This is a recipe we have often enjoyed.
In 2004, I copied it from The New York Times, from Mark Bittman’s Minimalist column called
“Crossing Over to the Dark Side” (July 14).
My old computer still has some files (recipes, emails, pictures) we occasionally want to look at: No matter how many times I print this recipe, it gets lost. I want to post this favorite recipe on my blog so it will be easier for me to find in future. And I hope you appreciate it as well.
It was this recipe which made me aware of how juicy, tasty, and tender that the dark meat of chicken can be. Chicken thighs are very forgiving of long cooking, and are especially delicious when treated to gentle braises. Dark meat has much more flavor than the breasts, and its character can be enhanced with a variety of spices, sauces, and zesty ingredients.
Sautéed Chicken Thighs with Green Olives, Walnuts and White Wine
A variation of the recipe I first used: How to Cook Everything: Bittman Takes on America’s Chefs
- 3 tablespoons extra virgin olive oil
- 8 chicken thighs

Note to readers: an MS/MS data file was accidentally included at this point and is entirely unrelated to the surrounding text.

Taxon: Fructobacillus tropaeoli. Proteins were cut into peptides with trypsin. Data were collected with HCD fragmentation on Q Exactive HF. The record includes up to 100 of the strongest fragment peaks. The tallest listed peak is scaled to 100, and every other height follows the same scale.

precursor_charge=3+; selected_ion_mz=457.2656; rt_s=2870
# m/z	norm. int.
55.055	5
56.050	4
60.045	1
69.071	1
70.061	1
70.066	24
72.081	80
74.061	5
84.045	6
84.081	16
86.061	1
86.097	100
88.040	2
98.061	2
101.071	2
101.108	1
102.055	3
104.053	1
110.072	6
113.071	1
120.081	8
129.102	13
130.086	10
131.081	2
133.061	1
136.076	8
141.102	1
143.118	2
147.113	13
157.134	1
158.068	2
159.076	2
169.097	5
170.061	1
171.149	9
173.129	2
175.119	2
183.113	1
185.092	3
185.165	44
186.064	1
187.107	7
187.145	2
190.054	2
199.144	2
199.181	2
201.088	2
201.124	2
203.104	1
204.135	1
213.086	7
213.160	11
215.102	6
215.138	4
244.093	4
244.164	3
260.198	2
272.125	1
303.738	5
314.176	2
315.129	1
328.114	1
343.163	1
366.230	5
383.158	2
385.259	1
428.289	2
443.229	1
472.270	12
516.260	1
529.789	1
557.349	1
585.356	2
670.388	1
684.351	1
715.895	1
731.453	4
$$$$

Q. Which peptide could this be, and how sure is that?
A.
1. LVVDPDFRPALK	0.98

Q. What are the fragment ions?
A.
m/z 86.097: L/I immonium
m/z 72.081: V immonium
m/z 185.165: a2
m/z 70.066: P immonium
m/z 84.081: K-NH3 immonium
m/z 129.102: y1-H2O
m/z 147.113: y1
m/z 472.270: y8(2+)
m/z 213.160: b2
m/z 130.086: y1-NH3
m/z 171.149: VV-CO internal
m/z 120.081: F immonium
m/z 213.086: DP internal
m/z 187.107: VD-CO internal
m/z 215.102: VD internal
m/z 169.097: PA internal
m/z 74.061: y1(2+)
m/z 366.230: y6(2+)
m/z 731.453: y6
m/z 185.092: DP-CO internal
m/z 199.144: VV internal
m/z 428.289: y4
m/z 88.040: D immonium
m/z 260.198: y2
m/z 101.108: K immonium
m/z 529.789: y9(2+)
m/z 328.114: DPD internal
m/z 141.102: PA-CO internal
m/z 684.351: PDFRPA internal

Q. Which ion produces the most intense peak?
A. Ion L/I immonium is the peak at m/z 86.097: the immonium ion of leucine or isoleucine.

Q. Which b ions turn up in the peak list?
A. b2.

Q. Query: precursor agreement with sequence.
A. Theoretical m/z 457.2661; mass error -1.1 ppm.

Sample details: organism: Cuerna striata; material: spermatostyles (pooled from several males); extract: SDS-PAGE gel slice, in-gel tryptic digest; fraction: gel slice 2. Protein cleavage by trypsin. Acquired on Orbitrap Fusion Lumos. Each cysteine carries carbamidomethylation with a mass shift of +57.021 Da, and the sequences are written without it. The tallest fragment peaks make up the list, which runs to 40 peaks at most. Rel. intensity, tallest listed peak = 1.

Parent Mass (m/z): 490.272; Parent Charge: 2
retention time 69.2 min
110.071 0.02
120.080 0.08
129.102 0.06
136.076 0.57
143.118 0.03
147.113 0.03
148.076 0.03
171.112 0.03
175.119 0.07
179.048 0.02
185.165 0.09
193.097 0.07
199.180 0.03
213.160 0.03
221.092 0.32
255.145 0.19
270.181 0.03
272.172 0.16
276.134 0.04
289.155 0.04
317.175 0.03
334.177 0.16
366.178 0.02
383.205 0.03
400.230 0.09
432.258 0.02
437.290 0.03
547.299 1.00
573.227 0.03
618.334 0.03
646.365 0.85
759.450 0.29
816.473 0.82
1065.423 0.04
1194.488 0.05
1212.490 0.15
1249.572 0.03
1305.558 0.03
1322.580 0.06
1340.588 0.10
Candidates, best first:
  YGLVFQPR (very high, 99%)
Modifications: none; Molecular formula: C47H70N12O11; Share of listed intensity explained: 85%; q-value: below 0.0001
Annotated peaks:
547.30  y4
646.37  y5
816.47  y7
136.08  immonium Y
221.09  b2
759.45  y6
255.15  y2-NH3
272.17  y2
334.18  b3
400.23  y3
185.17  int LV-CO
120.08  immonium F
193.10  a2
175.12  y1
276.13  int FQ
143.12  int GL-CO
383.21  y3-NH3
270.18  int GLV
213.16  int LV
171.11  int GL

- Salt and freshly ground black pepper
- 2 cups white wine
- 1 cup cracked green olives
- 1 lemon, thinly sliced, seeds removed
- ½ cup broken walnut pieces
- ¼ cup coarsely chopped parsley
Heat a heavy bottomed skillet, then add the oil. Turn heat to medium-high. When oil is hot, add chicken, skin side down, and brown it well turning pieces as necessary, about 15 minutes. Season with salt and pepper.
With chicken skin side up, add wine and olives. Adjust heat so mixture simmers vigorously for 15 minutes.
Place sliced lemons on the chicken, and cook until the meat is cooked. Arrange chicken and lemon on a platter, and stir walnuts into sauce. Taste, and adjust seasoning, then spoon sauce over chicken. Sprinkle with parsley, and serve.